It’s a sign, perhaps, that Bartlet has taught Josh all too well – to the point that he’s recognizing outrageous troubles where a normal person wouldn’t. But if Josh has taken too much from Bartlet for his own good, he’s certainly not alone in this regard. In fact, Josh gets off pretty easy when you consider the likes of Charlie.

Of all the series-spanning regular characters, Charlie is fundamentally the least-developed. The easiest explanation is that he was not originally meant to be a part of the series, and thus was relegated to a position on the White House staff that didn’t offer many story ideas. But still, Sorkin found several ways to use Charlie in a manner that humanized him as a character while also adding a new layer to the show. Charlie begins the series as the President’s aide, but the impressionable youth soon grows into something more; around the time of “Shibboleth” [2×08], when Bartlet awarded him with an antique Thanksgiving carving knife, he became an indelible part of the President’s surrogate family.

Through his relationship with Zoey, Charlie came to know Bartlet the stern and protective father, a side of him that none of the other staffers have experienced to quite the same degree. So it’s no surprise that, between spending so much time around Bartlet and having a personal relationship with his daughter on the side, Charlie has come to see the President as much more than just a famous employer. When he reveals to Leo his knowledge of Bartlet’s MS at the end of Season Two, we don’t require any explanation – his only occasional but very careful importance to the storyline is such that we can simply accept it.

“Hartsfield’s Landing” initially appears to drop Charlie in a fairly innocuous side-plot with CJ, when the two of them get into a dispute over the security clearance over the President’s private schedule. For a while, the story looks as though it’s going to turn into a simple “Prank vs. Prank” vignette, with each one attempting to outdo the other. But then Charlie dominates with a consecutive three-peat – he superglues CJ’s phone to the cradle, swipes her ID card, and saws the leg off her desk.

“So how long do you usually make people your #####?” CJ asks after the last of these causes her desk to collapse. “Depends,” Charlie responds tersely. We all love CJ, and know her to be one of the White House’s strongest and most loyal staffers, but Charlie makes his motive known: Don’t mess with the authority of Jed Bartlet.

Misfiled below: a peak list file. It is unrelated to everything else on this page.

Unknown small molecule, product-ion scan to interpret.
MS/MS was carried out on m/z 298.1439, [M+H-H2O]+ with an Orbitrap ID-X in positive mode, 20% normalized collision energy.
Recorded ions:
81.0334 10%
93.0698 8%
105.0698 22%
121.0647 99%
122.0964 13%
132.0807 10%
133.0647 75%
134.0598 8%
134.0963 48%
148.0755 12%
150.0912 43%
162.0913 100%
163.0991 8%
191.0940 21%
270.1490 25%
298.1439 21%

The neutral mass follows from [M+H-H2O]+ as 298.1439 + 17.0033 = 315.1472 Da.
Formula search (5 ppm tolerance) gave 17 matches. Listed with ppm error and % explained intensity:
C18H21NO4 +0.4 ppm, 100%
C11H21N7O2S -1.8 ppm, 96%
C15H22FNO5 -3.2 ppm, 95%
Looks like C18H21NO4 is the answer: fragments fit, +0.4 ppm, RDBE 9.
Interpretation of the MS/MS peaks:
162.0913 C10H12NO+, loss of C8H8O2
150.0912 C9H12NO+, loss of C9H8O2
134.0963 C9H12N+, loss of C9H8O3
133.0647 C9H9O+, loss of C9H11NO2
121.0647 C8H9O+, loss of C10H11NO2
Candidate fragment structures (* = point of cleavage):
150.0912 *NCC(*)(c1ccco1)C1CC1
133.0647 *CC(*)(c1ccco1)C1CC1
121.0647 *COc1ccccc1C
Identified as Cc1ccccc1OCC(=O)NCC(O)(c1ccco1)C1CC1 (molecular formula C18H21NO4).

Clearly, Bartlet has more than left his thumbprint on his many devoted staffers. Which explains why he’s so ready to stimulate Sam and Toby in simultaneous chess games, playing his wits in order to see if he can stir up theirs. In Sam, Bartlet sees a budding young prodigy, and thus gets him thinking about the China/Taiwan conflict from a logical standpoint. “See the whole board,” Bartlet encourages him, clearly referring to more than just the tabletop game. Sam has plenty of moves to contemplate, and as Bartlet lightly teases him with obscure chess trivia, he comes to view the game from Bartlet’s perspective.

Bartlet has his own plan to deal with the China/Taiwan conflict, one that’s high on risk and low on popularity. But Sam, after studying Bartlet’s gameplay and discussing the respective motives of the two dissenting nations, winds up figuring out Bartlet’s plan without even being told – and, in effect, validates said plan. It’s a sure sign that he’s come to understand the President’s line of thinking, and is perfectly capable of matching it. To that end, Bartlet assures Sam that he will take after his boss in more ways than one, and run for President someday in the future.

Toby proves a harder nut to crack, but Bartlet is more than willing to try. He has come to accept Toby’s harsh evaluative tendencies as an asset, and rather than push him away as he did in “The Two Bartlets” [3×12], he chooses to press his Communications Director further along the road of psychoanalysis. “Sigmund, come play chess,” reads the self-aware note he leaves on Toby’s desk, setting the stage for another session of “The Bartlet Psychosis” – this time, on the President’s terms.

“I know exactly where the pieces on the board are,” Bartlet assures Toby. When it comes to the tabletop board, he is the undisputed master, capable of juggling two games without losing focus of either of them. It’s this sense of clarity and purpose he attempts to bring to his dialogue with Toby, to mixed results. Though Bartlet is perfectly forthcoming about his chess skills – right down to the story about how the person who taught him the game was brutally stabbed to death – he objects to Toby’s labeling his father as an “idiot”, and takes offense at the notion that his trouble as President is that he stands at home plate and “watches the pitch go by”.

Bartlet is aware of his high intellect – he still feels the slaps his father gave him because of it – and he hates the idea of it being a disadvantage. As we’ve seen time and time again, his extensive knowledge functions as a coping mechanism, allowing him to dispel any overly serious air with a lighthearted bit of historical trivia. Remove that razor-sharp intellect, and you remove the very core of Jed Bartlet.

The episode makes a daring, ingenious move as it shines a blinding spotlight onto the “perfect President” that makes up the compelling centerpiece of The West Wing. Even though Bartlet does comes up with an incredibly risky, idealistic plan to solve the Taiwan/China problem, we’ve come to see that his modus operandi is not all it’s cracked up to be. The very thing that made us fall in love with Bartlet way back in the “Pilot” [1×01] here becomes a liability to his character, and we wonder just how long it will be before his doubts over his own intellect drive him to serious error.